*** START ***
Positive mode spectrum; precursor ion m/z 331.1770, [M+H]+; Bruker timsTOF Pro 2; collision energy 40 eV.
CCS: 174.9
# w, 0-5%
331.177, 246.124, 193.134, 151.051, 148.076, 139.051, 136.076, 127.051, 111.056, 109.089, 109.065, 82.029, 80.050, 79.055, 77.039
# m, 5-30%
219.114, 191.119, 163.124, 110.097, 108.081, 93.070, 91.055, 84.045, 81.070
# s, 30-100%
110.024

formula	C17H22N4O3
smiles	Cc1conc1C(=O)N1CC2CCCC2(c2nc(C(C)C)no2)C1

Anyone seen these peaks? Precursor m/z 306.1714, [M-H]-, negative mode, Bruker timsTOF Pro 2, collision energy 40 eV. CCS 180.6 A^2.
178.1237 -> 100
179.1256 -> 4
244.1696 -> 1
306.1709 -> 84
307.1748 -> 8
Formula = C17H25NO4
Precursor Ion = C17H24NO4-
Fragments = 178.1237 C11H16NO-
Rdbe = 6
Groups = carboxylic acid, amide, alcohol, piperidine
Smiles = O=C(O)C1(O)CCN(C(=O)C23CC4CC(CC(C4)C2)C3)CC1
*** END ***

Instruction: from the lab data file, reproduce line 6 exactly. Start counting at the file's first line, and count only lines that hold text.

219.114, 191.119, 163.124, 110.097, 108.081, 93.070, 91.055, 84.045, 81.070